Really, I get a little of everything. Some don't know the difference, some say "why bother?", and others think its just peachy. Doesn't bother me one way or the other, since I chose this route for my own benefit.


814 Posts

I don't think any nurse will look down on you for having your BSN. I really don't understand why anyone would try to discourage anybody for striving for a college education-regardless of the field they chose to go into. Take their criticism with a grain of salt and go with what works for you. :)


105 Posts

Specializes in RN Spanish Translator.


Just take whatever route which will allow you to start working faster. If it means, graduating sooner by doing the BSN program.....then do it. Forget about all the "hoopla" and think about what is best for you. I am sure you will like to start your career as a nurse and start receiving a check.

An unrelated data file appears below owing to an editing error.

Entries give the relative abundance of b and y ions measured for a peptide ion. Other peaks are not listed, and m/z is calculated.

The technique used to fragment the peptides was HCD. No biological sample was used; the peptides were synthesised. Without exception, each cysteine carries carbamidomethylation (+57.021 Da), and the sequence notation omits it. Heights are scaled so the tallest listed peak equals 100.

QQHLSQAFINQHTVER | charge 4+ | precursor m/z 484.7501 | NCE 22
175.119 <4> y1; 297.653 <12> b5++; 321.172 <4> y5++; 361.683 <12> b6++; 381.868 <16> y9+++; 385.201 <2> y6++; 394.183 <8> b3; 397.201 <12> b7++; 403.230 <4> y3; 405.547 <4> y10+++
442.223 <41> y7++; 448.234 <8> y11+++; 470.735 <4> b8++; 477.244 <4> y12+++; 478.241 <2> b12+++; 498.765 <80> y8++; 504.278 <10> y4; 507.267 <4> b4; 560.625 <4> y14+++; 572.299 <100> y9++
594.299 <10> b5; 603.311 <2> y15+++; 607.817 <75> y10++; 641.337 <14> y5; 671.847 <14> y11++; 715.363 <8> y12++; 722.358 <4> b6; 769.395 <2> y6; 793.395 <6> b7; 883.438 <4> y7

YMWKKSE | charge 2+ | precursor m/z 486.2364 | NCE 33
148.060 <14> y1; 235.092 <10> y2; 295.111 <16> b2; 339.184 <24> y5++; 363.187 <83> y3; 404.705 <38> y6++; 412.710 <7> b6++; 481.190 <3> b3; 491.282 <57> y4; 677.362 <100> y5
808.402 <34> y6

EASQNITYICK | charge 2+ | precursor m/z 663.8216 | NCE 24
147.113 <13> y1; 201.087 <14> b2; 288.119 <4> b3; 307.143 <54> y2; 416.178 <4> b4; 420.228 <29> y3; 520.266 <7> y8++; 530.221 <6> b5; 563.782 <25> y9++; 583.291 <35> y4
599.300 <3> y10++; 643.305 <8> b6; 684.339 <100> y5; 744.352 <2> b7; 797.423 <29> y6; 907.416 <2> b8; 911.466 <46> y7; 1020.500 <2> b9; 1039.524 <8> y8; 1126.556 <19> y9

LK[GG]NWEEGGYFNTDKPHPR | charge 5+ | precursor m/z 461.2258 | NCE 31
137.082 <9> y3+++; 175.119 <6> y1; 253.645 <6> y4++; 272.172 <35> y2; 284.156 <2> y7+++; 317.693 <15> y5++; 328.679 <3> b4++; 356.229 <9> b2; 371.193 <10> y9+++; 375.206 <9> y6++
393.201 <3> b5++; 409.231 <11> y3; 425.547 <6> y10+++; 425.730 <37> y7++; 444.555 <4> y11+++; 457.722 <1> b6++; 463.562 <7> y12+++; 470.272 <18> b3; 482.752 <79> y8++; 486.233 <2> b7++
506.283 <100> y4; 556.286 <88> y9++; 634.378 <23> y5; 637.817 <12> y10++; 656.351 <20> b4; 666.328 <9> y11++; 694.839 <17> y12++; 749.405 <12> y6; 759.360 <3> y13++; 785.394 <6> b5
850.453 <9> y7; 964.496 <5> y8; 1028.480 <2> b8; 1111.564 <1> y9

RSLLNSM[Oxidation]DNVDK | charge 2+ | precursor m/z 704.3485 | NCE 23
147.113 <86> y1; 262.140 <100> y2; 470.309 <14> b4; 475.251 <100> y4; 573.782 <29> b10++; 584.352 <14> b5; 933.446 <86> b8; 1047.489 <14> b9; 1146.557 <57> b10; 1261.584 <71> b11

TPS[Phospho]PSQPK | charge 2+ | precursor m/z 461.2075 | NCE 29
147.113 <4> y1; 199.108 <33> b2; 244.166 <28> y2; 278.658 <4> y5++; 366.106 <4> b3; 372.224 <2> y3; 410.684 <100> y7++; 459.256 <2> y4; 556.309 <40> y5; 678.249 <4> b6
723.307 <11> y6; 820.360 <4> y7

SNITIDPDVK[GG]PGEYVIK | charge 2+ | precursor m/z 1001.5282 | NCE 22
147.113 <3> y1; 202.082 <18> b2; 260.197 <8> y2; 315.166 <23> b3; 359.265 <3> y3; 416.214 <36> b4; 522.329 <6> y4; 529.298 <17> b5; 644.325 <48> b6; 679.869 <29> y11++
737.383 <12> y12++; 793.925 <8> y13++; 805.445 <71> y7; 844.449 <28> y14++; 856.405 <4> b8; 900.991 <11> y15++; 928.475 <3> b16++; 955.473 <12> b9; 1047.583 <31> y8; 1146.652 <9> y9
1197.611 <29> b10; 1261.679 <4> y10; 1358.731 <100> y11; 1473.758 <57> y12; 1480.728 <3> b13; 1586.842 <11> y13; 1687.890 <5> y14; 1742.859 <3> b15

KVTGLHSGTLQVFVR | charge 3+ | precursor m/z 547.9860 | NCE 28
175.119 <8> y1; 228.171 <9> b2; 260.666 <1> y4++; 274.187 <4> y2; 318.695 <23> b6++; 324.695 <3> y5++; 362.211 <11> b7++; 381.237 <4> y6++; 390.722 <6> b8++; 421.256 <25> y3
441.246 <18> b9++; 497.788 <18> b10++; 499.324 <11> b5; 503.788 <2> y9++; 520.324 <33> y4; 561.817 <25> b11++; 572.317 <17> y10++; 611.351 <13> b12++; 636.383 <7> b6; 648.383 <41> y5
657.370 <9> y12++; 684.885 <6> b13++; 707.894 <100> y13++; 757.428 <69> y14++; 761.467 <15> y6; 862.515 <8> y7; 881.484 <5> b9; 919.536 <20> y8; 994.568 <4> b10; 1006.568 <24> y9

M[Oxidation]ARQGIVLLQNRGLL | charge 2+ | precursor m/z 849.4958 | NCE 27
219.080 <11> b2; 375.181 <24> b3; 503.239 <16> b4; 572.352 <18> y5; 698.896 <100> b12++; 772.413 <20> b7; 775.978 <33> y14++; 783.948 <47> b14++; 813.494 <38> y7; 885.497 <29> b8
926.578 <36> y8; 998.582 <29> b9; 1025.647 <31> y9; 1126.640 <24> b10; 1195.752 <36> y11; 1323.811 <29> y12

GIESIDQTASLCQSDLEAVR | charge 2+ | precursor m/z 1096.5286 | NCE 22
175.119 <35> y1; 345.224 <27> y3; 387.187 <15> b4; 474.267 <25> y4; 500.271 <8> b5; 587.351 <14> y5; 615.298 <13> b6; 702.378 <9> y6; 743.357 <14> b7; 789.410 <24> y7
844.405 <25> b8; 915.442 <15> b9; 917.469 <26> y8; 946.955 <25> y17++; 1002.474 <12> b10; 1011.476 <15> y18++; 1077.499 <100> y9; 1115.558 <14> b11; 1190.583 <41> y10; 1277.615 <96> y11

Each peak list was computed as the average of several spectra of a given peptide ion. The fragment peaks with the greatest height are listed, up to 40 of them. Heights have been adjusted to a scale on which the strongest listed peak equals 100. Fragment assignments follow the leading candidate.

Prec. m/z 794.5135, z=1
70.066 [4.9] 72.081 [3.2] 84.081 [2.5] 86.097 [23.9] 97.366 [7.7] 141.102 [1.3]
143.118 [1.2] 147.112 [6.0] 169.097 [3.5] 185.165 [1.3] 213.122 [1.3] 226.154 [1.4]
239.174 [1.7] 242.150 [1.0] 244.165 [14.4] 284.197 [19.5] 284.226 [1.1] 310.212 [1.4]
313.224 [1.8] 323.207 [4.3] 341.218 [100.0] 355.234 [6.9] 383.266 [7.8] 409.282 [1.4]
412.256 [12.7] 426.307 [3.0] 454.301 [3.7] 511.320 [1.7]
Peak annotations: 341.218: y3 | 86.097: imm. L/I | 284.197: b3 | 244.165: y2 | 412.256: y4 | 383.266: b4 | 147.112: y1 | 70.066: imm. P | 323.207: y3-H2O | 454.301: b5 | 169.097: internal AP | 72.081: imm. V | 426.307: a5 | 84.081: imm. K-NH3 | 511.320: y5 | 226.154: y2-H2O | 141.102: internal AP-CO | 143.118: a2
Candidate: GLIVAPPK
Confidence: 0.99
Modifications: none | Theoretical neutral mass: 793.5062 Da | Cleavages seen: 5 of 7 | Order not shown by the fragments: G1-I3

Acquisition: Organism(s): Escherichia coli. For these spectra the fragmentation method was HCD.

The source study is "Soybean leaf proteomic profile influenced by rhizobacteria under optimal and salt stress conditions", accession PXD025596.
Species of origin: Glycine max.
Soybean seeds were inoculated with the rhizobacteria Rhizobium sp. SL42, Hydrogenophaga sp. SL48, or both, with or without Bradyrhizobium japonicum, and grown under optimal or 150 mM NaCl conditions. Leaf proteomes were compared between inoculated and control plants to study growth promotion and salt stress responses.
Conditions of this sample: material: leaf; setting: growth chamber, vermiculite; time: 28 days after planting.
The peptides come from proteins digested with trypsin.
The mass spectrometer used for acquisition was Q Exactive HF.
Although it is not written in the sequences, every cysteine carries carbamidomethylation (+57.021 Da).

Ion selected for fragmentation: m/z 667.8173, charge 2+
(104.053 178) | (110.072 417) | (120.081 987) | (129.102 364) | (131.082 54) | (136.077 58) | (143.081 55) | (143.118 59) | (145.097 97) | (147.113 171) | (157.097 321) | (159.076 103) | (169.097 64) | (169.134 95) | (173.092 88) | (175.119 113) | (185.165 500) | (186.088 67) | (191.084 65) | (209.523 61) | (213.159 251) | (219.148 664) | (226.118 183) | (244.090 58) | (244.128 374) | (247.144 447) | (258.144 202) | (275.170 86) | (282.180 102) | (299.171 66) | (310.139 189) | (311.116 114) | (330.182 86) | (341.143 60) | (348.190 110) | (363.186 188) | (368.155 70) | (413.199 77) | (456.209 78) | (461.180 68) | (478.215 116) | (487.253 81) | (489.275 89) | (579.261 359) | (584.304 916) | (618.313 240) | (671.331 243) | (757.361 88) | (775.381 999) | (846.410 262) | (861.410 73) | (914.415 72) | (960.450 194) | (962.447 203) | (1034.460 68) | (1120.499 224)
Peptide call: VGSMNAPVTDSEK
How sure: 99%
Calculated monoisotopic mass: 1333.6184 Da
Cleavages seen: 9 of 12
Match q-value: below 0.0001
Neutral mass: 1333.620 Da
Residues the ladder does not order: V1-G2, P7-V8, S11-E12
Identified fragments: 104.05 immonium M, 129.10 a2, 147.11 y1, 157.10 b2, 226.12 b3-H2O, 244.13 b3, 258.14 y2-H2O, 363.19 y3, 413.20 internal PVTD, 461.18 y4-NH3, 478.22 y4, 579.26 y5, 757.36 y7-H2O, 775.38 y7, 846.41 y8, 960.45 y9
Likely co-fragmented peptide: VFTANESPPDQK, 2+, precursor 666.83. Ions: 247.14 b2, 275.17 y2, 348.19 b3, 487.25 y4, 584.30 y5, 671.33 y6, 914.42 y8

I just graduated with my ADN and will start my BSN in Feb. 2004. For me, I didn't have an option because there wasn't a BSN program close to me. So now I can start my BSN because I have the option now.

Hopefully, you will decide the shortest route to finish school and become a nurse. Let's say you decide to do the ADN and it takes you a year longer to graduate.....and something happens....then you have to wait on graduating and you may have regrets on your decision. Take care and finish school as soon as you can. There is a nursing shortage and we need you!! Good Luck!


401 Posts

Specializes in LTC & Private Duty Pediatrics.


- No one is going to say crap about whether you have an ASN or BSN.

- Personally, if you have the time and ambition, I say go for the BSN. If you get decent grades, then go for one of the nursing specialties, or your masters degree in nursing.